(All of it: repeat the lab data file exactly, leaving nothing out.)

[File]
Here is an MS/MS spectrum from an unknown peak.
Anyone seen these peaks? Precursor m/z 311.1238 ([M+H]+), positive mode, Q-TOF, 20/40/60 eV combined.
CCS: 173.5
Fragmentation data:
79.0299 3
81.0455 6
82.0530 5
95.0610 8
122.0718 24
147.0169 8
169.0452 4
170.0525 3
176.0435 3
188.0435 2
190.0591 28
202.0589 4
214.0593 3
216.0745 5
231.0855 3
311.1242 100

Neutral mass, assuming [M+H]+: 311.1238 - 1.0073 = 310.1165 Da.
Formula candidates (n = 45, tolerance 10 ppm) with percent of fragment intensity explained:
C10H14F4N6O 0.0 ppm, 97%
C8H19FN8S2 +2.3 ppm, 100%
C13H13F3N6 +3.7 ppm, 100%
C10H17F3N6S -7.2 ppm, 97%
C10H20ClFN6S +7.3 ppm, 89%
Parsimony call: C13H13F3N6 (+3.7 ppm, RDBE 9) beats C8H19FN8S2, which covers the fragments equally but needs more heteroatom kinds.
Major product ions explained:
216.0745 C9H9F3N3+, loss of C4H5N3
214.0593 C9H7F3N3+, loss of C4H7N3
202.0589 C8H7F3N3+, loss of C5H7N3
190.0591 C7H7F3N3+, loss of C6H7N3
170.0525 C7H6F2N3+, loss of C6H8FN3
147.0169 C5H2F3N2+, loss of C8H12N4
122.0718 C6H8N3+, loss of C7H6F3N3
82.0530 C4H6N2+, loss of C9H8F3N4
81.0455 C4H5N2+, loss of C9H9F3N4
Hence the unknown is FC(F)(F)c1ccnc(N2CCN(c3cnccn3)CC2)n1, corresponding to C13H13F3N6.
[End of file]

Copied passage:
Here is an MS/MS spectrum from an unknown peak.
Anyone seen these peaks? Precursor m/z 311.1238 ([M+H]+), positive mode, Q-TOF, 20/40/60 eV combined.
CCS: 173.5
Fragmentation data:
79.0299 3
81.0455 6
82.0530 5
95.0610 8
122.0718 24
147.0169 8
169.0452 4
170.0525 3
176.0435 3
188.0435 2
190.0591 28
202.0589 4
214.0593 3
216.0745 5
231.0855 3
311.1242 100

Neutral mass, assuming [M+H]+: 311.1238 - 1.0073 = 310.1165 Da.
Formula candidates (n = 45, tolerance 10 ppm) with percent of fragment intensity explained:
C10H14F4N6O 0.0 ppm, 97%
C8H19FN8S2 +2.3 ppm, 100%
C13H13F3N6 +3.7 ppm, 100%
C10H17F3N6S -7.2 ppm, 97%
C10H20ClFN6S +7.3 ppm, 89%
Parsimony call: C13H13F3N6 (+3.7 ppm, RDBE 9) beats C8H19FN8S2, which covers the fragments equally but needs more heteroatom kinds.
Major product ions explained:
216.0745 C9H9F3N3+, loss of C4H5N3
214.0593 C9H7F3N3+, loss of C4H7N3
202.0589 C8H7F3N3+, loss of C5H7N3
190.0591 C7H7F3N3+, loss of C6H7N3
170.0525 C7H6F2N3+, loss of C6H8FN3
147.0169 C5H2F3N2+, loss of C8H12N4
122.0718 C6H8N3+, loss of C7H6F3N3
82.0530 C4H6N2+, loss of C9H8F3N4
81.0455 C4H5N2+, loss of C9H9F3N4
Hence the unknown is FC(F)(F)c1ccnc(N2CCN(c3cnccn3)CC2)n1, corresponding to C13H13F3N6.